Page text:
Es simply missing a Galileo Galilei. Then the history of Gau-Weinheim would have been quite different for centuries. But here, deep in Rheinhessen, unlike in Pisa, no case tests were undertaken and no case laws were discovered, as the famous polymath is said to have done in his native city of Pisa in the 16th century from the world-famous Leaning Tower there. Here in Gau-Weinheim there is just a tower. Everyone in the village knew that it was a bit “schepp”, as the Rheinhesse says instead of “skewed”.
But for many decades no one suspected that it was as crooked as it is, and on the “least” side even more crooked than the Tower of Pisa or any other tower in the world. “In all my 73 years here in town, I’ve always been joking about whether the tower will fall over soon,” says Hans-Bernhard Krämer, mayor of the community with barely 400 inhabitants around 30 kilometers south of Mainz.
Tower crooked, age unknown
It hasn’t fallen over yet, and even now that Erwin Gottschlich is pointing the way inside, it doesn’t look fragile at all. On the mezzanine floor, made of wooden slats in the tower, you can feel the inclination. The ground drops by a good 20 centimeters over the four meters from one side of the tower to the other. “Unfortunately, we don’t know why that is,” says Gottschlich.
A few years ago, he took on the tower and its past, being responsible for global control unit programming at Opel, GM and Stellantis until he retired. The local archive stored in Darmstadt was burned during the Second World War, and Gottschlich has been looking for documents for some time now. One of his last hopes is the chronicle of the diocese of Mainz, where somewhere there might be a mention of Gau-Weinheim and the tower right next to the church.
Even the age of the tower is unknown to this day. The parish tower, which is said to have served as a defense tower in the Middle Ages, was the corner tower of the military cemetery that formerly surrounded the church and was, as far as is certain, converted into a bell tower in 1749. In this capacity it served both denominations, while today it only houses the congregational bell, which can be heard at 11am, 1pm and 6pm.
No tilting despite inclination
But the facts are more important than the past: the tower is inclined differently on each of its four sides. A surveying office measured 5.38 degrees on the most inclined side when checking the statics of the tower, which was renovated in 1991 and stabilized with some concrete on the inside became. Gottschlich then came up with the idea of looking up in Wikipedia and other sources what the world record is through a contribution in the “Sending with the Mouse”.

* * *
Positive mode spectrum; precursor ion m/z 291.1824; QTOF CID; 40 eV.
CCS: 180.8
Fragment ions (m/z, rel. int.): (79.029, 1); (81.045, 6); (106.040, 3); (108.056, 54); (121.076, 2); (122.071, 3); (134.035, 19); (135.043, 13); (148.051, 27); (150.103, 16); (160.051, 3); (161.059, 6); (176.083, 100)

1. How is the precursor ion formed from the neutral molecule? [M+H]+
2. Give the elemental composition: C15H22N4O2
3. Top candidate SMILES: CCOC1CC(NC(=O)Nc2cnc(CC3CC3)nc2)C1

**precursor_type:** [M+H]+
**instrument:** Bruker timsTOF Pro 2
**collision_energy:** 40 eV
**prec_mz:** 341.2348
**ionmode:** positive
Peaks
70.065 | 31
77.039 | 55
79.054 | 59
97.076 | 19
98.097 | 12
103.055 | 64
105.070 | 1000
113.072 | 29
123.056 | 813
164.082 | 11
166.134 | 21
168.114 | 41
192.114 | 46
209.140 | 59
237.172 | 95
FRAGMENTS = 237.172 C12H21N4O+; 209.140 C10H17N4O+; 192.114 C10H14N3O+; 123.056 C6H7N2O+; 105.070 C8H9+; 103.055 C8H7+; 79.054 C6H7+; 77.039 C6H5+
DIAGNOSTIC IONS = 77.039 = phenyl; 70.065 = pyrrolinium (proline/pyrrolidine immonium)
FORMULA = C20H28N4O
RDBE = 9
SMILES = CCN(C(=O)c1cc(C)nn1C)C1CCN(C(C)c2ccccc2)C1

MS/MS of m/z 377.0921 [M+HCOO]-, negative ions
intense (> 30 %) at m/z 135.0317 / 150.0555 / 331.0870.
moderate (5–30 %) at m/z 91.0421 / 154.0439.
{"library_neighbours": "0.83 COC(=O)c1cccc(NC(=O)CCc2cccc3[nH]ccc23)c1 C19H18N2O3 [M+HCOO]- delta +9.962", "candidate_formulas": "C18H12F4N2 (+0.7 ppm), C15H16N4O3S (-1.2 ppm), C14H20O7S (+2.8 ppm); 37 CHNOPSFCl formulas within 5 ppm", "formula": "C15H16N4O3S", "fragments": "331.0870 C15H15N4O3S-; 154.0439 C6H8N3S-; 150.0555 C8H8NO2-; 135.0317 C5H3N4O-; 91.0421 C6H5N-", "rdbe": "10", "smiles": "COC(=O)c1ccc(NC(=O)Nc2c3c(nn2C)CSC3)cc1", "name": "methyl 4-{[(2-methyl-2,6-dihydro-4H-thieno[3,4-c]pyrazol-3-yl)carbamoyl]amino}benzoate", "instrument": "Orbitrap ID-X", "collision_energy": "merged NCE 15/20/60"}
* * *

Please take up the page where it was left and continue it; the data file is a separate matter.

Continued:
A church tower in the East Frisian town of Suurhusen is currently listed as the most leaning tower in the world at 5.19 degrees. Pisa has just over 4 degrees, certainly also because massive work to support the tower in recent decades more dangerous inclination prevented. A fallen leaning tower would of course no longer be a leaning tower.
In Gau-Weinheim, meanwhile, there is no danger of the tower tipping over, even where Gottschlich was able to increase the inclination to 5.4277 degrees according to new measurements by a Mainz surveying office in mid-July. Thanks to crowdfunding, the money was also brought in to have this tendency certified by the record institute for Germany. In competition with the world-famous “Guinness Book of Records”, which charges significantly higher fees for the test, this publishes records.
The institute also accepted the tower as a tower. Because this is also a legitimate question: When is a tower a real tower? There are no clear criteria. After all, the parish tower in Gau-Weinheim is nowhere near as high as its relative in Pisa, which is a proud 55.8 meters. In Gau-Weinheim they don’t even know the exact height because it has simply never been measured. It is estimated to be around 15 meters high.
More leaning than the leaning tower
The deflection is correspondingly small, i.e. the point that Galileo used in Pisa for his experiments at a perpendicular distance of almost four meters from the tower wall. “But if that’s not a tower, then I don’t know what is. He wears a bell and even has a hood,” says Gottschlich unequivocally. “We know our tower isn’t as impressive as Pisa’s, but it’s more leaning.”
Gau-Weinheim would like to feel the new popularity in tourism. Gottschlich believes that gastronomy will develop in the town and that overnight guests could also make a stop. Mayor Krämer, a retired winegrower, hopes that the town, which is characterized by viticulture, will benefit from the sale of the grape juice.
However, he considers crooked wine bottles as souvenirs to be rather unlikely – too expensive to produce and sell. Skewness has its price in a world based on balanced straightness. The idea of creating a small Pisa in Rheinhessen therefore seems a bit odd, but Gau-Weinheim is the same. The certificate will be presented for the notch on September 11th. And then the record is documented.